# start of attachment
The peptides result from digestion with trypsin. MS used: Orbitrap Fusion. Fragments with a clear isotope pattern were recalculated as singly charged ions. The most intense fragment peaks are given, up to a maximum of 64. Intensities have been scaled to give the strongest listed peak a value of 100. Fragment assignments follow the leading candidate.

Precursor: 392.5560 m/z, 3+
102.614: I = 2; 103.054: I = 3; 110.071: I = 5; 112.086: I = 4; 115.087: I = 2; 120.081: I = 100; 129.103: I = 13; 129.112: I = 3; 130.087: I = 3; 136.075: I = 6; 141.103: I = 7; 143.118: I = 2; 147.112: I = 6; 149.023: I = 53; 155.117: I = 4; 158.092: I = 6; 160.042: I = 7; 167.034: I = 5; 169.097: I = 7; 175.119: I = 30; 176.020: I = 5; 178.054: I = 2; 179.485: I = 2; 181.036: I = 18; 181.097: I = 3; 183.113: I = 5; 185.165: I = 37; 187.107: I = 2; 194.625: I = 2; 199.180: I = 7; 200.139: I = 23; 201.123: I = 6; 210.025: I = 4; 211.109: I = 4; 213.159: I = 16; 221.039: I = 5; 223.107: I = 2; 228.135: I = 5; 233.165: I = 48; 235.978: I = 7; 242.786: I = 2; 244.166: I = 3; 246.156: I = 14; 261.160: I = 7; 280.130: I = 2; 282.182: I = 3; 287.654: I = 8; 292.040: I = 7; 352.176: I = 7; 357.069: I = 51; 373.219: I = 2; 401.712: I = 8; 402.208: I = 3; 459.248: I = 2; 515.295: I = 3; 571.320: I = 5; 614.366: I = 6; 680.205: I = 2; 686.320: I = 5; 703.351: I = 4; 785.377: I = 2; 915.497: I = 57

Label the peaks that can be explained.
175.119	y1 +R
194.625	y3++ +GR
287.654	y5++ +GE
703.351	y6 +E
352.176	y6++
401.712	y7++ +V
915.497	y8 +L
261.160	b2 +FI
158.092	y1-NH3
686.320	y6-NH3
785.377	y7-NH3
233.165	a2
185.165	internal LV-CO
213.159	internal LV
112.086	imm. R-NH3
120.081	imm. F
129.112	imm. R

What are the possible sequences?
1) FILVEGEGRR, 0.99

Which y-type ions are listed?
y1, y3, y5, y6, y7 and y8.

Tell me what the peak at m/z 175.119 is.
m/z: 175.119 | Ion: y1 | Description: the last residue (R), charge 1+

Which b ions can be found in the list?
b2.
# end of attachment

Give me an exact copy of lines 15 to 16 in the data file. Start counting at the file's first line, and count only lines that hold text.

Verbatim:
785.377	y7-NH3
233.165	a2